John McArthur Jr.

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John McArthur Jr. (1823–1890)

John McArthur Jr. (1823–1890) was a prominent American architect based in Philadelphia. Best remembered as the architect of the landmark Philadelphia City Hall, McArthur also designed some of the city's most ambitious buildings of the Civil War era. Few of his buildings survive.

Philadelphia City Hall (built 1874-1901). When completed, this was the tallest occupied building in the world, surpassed in height only by the Washington Monument (7 feet / 2.1 meters taller) and the Eiffel Tower (515 feet / 157 meters taller). It remains the world's tallest all-masonry occupied building.


John McArthur Jr. was born in Bladenock, Scotland, on 13 May 1823,[1] and came to the United States with his family when he was ten years old. Much of his mature style was characterized by Italianate and Second Empire forms and several of his best-known buildings feature mansard roofs, which he helped to introduce and popularize in the United States. During the American Civil War, McArthur planned 24 temporary war hospitals, including Fort Delaware's 600-bed hospital on Pea Patch Island.[2]

Philadelphia has looked up to McArthur’s architecture for more than a century. The 250-foot-tall tower-and-spire of his Tenth Presbyterian Church (1854) was the tallest structure in the city when built. (Its 150-foot wooden spire was removed in 1912.) Later, this was surpassed by the tower of City Hall (1874–1901), whose 548 feet (167 meters) made it the tallest occupied building in the world when completed. Until the late 20th century, an unwritten agreement among Philadelphia architects kept all buildings shorter than the top of the statue of William Penn atop McArthur’s tower.[citation needed]

A Presbyterian and a member of Tenth Church, McArthur was married to Matilda Prevost; they had two sons and two daughters.

McArthur died in Philadelphia on January 8, 1890.

Architectural work[edit]

This is a partial list.

Wagner Free Institute of Science, Philadelphia (1859-65)
First National Bank building, now Chemical Heritage Foundation, Philadelphia
"Residence for John McArthur Jr. West Philadelphia, Pa." (1881, demolished).
Plan for U.S. Army Hospital, Fort Delaware, Pea Patch Island, DE (1863, demolished). This 600-bed hospital served the garrison, Confederate prisoners, and civilians.

Philadelphia buildings[edit]

Demolished Philadelphia buildings[edit]

  • Assembly Building, 10th & Chestnut Sts. Philadelphia (1851, rebuilt 1852 possibly by McArthur, demolished)
  • Girard House Hotel, n. side of Chestnut St. at 9th St., Philadelphia (1852, demolished)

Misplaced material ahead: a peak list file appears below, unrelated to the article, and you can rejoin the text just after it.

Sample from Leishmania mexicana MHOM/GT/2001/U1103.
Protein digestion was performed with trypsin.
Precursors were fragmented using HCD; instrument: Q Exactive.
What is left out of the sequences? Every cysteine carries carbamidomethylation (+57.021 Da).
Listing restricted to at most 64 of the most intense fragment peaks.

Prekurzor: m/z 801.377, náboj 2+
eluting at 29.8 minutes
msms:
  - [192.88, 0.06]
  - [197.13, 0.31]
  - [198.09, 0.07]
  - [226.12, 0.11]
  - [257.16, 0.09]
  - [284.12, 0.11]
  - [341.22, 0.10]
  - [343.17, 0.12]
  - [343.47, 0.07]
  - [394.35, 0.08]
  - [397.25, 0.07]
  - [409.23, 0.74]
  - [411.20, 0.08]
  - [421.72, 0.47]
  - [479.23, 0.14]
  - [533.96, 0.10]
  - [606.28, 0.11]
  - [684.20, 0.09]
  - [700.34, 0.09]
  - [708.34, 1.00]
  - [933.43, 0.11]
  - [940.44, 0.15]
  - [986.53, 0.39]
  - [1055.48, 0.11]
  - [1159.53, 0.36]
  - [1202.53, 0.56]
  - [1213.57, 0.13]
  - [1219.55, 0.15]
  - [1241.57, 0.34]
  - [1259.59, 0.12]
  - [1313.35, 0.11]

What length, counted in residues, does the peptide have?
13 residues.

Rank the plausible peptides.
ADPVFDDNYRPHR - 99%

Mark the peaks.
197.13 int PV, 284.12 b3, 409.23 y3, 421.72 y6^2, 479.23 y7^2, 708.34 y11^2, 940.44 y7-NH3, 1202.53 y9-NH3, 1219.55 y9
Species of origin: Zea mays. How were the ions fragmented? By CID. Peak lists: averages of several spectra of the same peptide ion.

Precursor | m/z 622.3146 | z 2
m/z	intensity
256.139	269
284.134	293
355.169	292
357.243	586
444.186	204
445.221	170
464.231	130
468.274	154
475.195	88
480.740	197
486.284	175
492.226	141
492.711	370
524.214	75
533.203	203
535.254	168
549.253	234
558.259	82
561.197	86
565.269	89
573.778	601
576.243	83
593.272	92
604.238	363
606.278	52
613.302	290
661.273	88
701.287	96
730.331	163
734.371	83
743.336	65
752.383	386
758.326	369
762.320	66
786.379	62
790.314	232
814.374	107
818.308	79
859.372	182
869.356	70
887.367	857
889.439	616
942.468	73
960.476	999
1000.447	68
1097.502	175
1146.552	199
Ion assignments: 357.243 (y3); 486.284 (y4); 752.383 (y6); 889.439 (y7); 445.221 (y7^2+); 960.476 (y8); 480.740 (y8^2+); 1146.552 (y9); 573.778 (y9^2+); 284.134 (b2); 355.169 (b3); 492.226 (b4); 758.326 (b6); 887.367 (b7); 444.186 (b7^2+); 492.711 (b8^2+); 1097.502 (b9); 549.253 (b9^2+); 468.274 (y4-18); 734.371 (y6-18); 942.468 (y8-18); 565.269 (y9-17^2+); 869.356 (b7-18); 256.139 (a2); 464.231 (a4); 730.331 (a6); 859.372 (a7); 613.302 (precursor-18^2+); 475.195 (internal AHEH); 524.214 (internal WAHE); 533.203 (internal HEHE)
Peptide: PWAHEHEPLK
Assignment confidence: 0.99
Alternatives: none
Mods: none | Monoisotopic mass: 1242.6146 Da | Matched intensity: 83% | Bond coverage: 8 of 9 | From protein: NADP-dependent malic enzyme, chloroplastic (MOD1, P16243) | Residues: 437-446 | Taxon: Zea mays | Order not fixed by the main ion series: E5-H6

• La Pierre House, South Broad St., Philadelphia (1856, demolished)
  • Continental Hotel, SE corner 9th & Chestnut Sts., Philadelphia (1857–1860, demolished)[4]
  • American Sunday School Union building, 316-320 Chestnut St., Philadelphia (1858, demolished)
  • Franklin Farmers' Market, 100 block of Market St., Philadelphia (1859, demolished)
  • Mikveh Israel Synagogue, 117 N. 7th St., Philadelphia (1860, demolished)[5]
  • Mower Hospital (temporary Civil War hospital), Wyndmoor, Philadelphia (1863, demolished)
  • Residence for Dr. David Jayne, 19th & Chestnut Sts., Philadelphia (1865, demolished)
  • Public Ledger Building, SW corner 6th & Chestnut Sts., Philadelphia (1867, demolished)
  • John McArthur Jr. Residence, 4203 Walnut St., Philadelphia (1881, demolished).
  • Children’s Ward, Presbyterian Hospital, 39th & Filbert Sts., Philadelphia (1881–88, demolished).
  • Entrance, The Woodlands, Philadelphia (1936, demolished)[6]

Buildings elsewhere[edit]



A descendant, David Paul McArthur, works as an architect out of the Fishtown section of Philadelphia.[citation needed]


  1. ^ . JSTOR 988539.  Missing or empty |title= (help)
  2. ^ The Annual Report of the Library Company of Philadelphia, by Library Company of Philadelphia, page 52
  3. ^ Our History & Architecture | Tenth Presbyterian Church
  4. ^ Untitled Document
  5. ^ Congregation Mikveh Israel
  6. ^ "Woodlands Cemetery. Main Entrance". The Library Company of Philadelphia. World Digital Library. Retrieved 3 January 2014. 
  7. ^ "Archived copy". Archived from the original on 2007-10-14. Retrieved 2008-10-05. 
  8. ^ Message from the President of the United States to the Two Houses of Congress, Millard Fillmore, 1853, p 738
  9. ^ Mare Island is a National Register historic district #75002103, and also a National Historic Landmark.
  10. ^ Danville State Hospital
  11. ^ "Archived copy". Archived from the original on 2009-02-23. Retrieved 2008-10-05. 
  12. ^ Source: The Architect’s and Builders Pocket-Book, by Frank Eugene Kidder, 1908, page 1546
  13. ^ Warren State Hospital * Asylum Architecture, History, Preservation * Kirkbride Buildings